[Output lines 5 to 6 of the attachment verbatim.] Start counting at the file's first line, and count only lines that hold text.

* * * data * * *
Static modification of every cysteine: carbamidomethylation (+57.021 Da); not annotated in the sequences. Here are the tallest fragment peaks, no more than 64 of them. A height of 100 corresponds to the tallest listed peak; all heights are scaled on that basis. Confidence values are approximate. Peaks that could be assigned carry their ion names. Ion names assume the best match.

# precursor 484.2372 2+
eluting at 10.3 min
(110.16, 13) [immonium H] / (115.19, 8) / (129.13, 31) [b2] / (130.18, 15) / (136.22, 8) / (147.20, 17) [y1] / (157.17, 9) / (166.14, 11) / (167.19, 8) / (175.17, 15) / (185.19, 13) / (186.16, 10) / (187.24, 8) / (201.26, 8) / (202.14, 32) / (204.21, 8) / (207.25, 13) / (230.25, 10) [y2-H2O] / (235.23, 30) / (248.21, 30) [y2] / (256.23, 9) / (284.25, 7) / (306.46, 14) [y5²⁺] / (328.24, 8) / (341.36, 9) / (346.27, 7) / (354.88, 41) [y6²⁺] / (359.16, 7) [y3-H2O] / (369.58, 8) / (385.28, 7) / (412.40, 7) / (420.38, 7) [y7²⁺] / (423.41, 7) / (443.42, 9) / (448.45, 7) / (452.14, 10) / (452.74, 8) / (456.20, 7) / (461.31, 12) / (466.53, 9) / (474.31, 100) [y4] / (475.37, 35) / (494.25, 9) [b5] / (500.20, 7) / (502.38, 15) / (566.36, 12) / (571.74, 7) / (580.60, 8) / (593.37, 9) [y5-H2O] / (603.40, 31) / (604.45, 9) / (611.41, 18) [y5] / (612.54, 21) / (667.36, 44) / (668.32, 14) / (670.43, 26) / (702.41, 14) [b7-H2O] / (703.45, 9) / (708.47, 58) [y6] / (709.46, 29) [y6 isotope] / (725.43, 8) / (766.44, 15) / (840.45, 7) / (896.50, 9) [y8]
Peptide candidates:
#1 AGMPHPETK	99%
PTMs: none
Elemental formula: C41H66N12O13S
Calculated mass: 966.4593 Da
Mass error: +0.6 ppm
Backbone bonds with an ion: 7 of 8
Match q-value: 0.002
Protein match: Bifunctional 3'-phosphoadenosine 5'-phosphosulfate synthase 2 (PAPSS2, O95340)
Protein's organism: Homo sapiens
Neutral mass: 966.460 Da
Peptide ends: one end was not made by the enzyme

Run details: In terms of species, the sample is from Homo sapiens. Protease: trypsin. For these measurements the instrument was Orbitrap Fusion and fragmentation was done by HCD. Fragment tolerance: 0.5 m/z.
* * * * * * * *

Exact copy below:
Peptide candidates:
#1 AGMPHPETK	99%